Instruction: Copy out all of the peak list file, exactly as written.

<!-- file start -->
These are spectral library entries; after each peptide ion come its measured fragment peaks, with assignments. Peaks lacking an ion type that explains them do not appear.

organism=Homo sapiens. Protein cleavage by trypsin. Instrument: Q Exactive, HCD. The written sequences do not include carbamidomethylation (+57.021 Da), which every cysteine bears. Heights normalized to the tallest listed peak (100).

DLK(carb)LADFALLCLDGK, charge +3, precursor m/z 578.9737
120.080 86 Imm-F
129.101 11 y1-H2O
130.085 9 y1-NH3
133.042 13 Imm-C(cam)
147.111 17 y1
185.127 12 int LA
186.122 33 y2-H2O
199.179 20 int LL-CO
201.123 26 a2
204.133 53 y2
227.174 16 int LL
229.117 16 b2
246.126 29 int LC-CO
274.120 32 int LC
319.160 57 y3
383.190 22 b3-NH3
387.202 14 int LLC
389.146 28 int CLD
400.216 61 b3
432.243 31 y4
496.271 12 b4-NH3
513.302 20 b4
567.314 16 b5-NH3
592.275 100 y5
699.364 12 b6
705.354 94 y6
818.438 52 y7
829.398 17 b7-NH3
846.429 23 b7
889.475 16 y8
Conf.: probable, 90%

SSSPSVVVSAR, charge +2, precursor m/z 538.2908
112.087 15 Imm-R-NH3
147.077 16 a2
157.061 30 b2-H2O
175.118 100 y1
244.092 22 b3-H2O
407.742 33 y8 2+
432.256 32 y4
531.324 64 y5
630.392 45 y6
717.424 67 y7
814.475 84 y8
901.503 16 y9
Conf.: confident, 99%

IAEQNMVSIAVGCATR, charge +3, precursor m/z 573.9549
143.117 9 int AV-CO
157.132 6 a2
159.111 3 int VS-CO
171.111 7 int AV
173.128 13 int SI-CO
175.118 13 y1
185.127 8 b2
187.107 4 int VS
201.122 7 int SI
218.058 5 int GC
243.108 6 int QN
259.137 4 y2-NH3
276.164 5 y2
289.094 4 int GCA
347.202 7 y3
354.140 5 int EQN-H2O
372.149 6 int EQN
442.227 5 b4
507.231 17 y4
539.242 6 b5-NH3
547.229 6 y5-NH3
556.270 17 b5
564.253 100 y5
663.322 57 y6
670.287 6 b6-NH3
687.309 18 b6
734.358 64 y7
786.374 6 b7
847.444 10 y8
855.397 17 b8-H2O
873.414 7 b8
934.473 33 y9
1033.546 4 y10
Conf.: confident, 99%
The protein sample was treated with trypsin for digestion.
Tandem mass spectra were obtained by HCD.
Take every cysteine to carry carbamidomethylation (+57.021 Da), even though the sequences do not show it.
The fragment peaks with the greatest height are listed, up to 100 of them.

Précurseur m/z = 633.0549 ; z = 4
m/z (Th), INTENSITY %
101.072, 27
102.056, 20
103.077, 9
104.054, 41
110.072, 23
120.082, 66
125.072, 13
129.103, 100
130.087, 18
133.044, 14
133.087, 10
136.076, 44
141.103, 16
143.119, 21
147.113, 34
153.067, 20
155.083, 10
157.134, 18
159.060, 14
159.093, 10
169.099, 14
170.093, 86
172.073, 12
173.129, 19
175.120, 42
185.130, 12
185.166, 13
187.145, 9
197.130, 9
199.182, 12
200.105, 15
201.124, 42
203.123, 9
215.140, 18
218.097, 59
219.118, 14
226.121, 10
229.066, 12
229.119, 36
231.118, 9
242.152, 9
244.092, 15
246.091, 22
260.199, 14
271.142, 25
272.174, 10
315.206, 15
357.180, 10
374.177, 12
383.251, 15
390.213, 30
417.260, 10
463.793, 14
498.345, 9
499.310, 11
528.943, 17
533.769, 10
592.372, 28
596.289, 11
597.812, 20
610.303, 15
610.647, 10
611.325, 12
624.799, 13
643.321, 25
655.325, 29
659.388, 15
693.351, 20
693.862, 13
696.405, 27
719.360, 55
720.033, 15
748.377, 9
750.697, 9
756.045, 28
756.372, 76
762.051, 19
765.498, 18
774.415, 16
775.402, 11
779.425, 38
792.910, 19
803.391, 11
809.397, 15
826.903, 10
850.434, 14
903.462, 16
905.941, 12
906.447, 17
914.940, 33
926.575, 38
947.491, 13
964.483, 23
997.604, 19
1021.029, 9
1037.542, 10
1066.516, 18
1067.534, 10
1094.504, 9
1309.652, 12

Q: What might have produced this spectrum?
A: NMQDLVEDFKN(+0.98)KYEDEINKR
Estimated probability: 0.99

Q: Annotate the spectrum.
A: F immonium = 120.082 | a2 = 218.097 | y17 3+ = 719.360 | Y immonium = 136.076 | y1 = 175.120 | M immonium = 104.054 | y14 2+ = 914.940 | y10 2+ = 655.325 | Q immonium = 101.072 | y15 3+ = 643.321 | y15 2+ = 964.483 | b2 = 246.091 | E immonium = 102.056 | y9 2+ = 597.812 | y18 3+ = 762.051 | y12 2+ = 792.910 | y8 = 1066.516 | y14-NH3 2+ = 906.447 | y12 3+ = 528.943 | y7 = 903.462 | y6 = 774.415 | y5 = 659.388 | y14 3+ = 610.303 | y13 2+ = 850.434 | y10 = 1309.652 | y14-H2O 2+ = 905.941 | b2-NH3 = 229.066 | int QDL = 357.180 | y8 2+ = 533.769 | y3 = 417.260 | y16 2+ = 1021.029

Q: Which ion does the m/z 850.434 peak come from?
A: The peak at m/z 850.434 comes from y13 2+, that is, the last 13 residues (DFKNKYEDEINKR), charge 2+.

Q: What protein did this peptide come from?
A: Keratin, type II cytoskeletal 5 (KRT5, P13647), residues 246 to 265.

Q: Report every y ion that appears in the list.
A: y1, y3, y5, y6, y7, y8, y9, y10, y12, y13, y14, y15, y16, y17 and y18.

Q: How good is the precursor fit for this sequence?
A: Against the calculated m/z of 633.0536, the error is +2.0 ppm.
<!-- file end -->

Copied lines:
These are spectral library entries; after each peptide ion come its measured fragment peaks, with assignments. Peaks lacking an ion type that explains them do not appear.

organism=Homo sapiens. Protein cleavage by trypsin. Instrument: Q Exactive, HCD. The written sequences do not include carbamidomethylation (+57.021 Da), which every cysteine bears. Heights normalized to the tallest listed peak (100).

DLK(carb)LADFALLCLDGK, charge +3, precursor m/z 578.9737
120.080 86 Imm-F
129.101 11 y1-H2O
130.085 9 y1-NH3
133.042 13 Imm-C(cam)
147.111 17 y1
185.127 12 int LA
186.122 33 y2-H2O
199.179 20 int LL-CO
201.123 26 a2
204.133 53 y2
227.174 16 int LL
229.117 16 b2
246.126 29 int LC-CO
274.120 32 int LC
319.160 57 y3
383.190 22 b3-NH3
387.202 14 int LLC
389.146 28 int CLD
400.216 61 b3
432.243 31 y4
496.271 12 b4-NH3
513.302 20 b4
567.314 16 b5-NH3
592.275 100 y5
699.364 12 b6
705.354 94 y6
818.438 52 y7
829.398 17 b7-NH3
846.429 23 b7
889.475 16 y8
Conf.: probable, 90%

SSSPSVVVSAR, charge +2, precursor m/z 538.2908
112.087 15 Imm-R-NH3
147.077 16 a2
157.061 30 b2-H2O
175.118 100 y1
244.092 22 b3-H2O
407.742 33 y8 2+
432.256 32 y4
531.324 64 y5
630.392 45 y6
717.424 67 y7
814.475 84 y8
901.503 16 y9
Conf.: confident, 99%

IAEQNMVSIAVGCATR, charge +3, precursor m/z 573.9549
143.117 9 int AV-CO
157.132 6 a2
159.111 3 int VS-CO
171.111 7 int AV
173.128 13 int SI-CO
175.118 13 y1
185.127 8 b2
187.107 4 int VS
201.122 7 int SI
218.058 5 int GC
243.108 6 int QN
259.137 4 y2-NH3
276.164 5 y2
289.094 4 int GCA
347.202 7 y3
354.140 5 int EQN-H2O
372.149 6 int EQN
442.227 5 b4
507.231 17 y4
539.242 6 b5-NH3
547.229 6 y5-NH3
556.270 17 b5
564.253 100 y5
663.322 57 y6
670.287 6 b6-NH3
687.309 18 b6
734.358 64 y7
786.374 6 b7
847.444 10 y8
855.397 17 b8-H2O
873.414 7 b8
934.473 33 y9
1033.546 4 y10
Conf.: confident, 99%
The protein sample was treated with trypsin for digestion.
Tandem mass spectra were obtained by HCD.
Take every cysteine to carry carbamidomethylation (+57.021 Da), even though the sequences do not show it.
The fragment peaks with the greatest height are listed, up to 100 of them.

Précurseur m/z = 633.0549 ; z = 4
m/z (Th), INTENSITY %
101.072, 27
102.056, 20
103.077, 9
104.054, 41
110.072, 23
120.082, 66
125.072, 13
129.103, 100
130.087, 18
133.044, 14
133.087, 10
136.076, 44
141.103, 16
143.119, 21
147.113, 34
153.067, 20
155.083, 10
157.134, 18
159.060, 14
159.093, 10
169.099, 14
170.093, 86
172.073, 12
173.129, 19
175.120, 42
185.130, 12
185.166, 13
187.145, 9
197.130, 9
199.182, 12
200.105, 15
201.124, 42
203.123, 9
215.140, 18
218.097, 59
219.118, 14
226.121, 10
229.066, 12
229.119, 36
231.118, 9
242.152, 9
244.092, 15
246.091, 22
260.199, 14
271.142, 25
272.174, 10
315.206, 15
357.180, 10
374.177, 12
383.251, 15
390.213, 30
417.260, 10
463.793, 14
498.345, 9
499.310, 11
528.943, 17
533.769, 10
592.372, 28
596.289, 11
597.812, 20
610.303, 15
610.647, 10
611.325, 12
624.799, 13
643.321, 25
655.325, 29
659.388, 15
693.351, 20
693.862, 13
696.405, 27
719.360, 55
720.033, 15
748.377, 9
750.697, 9
756.045, 28
756.372, 76
762.051, 19
765.498, 18
774.415, 16
775.402, 11
779.425, 38
792.910, 19
803.391, 11
809.397, 15
826.903, 10
850.434, 14
903.462, 16
905.941, 12
906.447, 17
914.940, 33
926.575, 38
947.491, 13
964.483, 23
997.604, 19
1021.029, 9
1037.542, 10
1066.516, 18
1067.534, 10
1094.504, 9
1309.652, 12

Q: What might have produced this spectrum?
A: NMQDLVEDFKN(+0.98)KYEDEINKR
Estimated probability: 0.99

Q: Annotate the spectrum.
A: F immonium = 120.082 | a2 = 218.097 | y17 3+ = 719.360 | Y immonium = 136.076 | y1 = 175.120 | M immonium = 104.054 | y14 2+ = 914.940 | y10 2+ = 655.325 | Q immonium = 101.072 | y15 3+ = 643.321 | y15 2+ = 964.483 | b2 = 246.091 | E immonium = 102.056 | y9 2+ = 597.812 | y18 3+ = 762.051 | y12 2+ = 792.910 | y8 = 1066.516 | y14-NH3 2+ = 906.447 | y12 3+ = 528.943 | y7 = 903.462 | y6 = 774.415 | y5 = 659.388 | y14 3+ = 610.303 | y13 2+ = 850.434 | y10 = 1309.652 | y14-H2O 2+ = 905.941 | b2-NH3 = 229.066 | int QDL = 357.180 | y8 2+ = 533.769 | y3 = 417.260 | y16 2+ = 1021.029

Q: Which ion does the m/z 850.434 peak come from?
A: The peak at m/z 850.434 comes from y13 2+, that is, the last 13 residues (DFKNKYEDEINKR), charge 2+.

Q: What protein did this peptide come from?
A: Keratin, type II cytoskeletal 5 (KRT5, P13647), residues 246 to 265.

Q: Report every y ion that appears in the list.
A: y1, y3, y5, y6, y7, y8, y9, y10, y12, y13, y14, y15, y16, y17 and y18.

Q: How good is the precursor fit for this sequence?
A: Against the calculated m/z of 633.0536, the error is +2.0 ppm.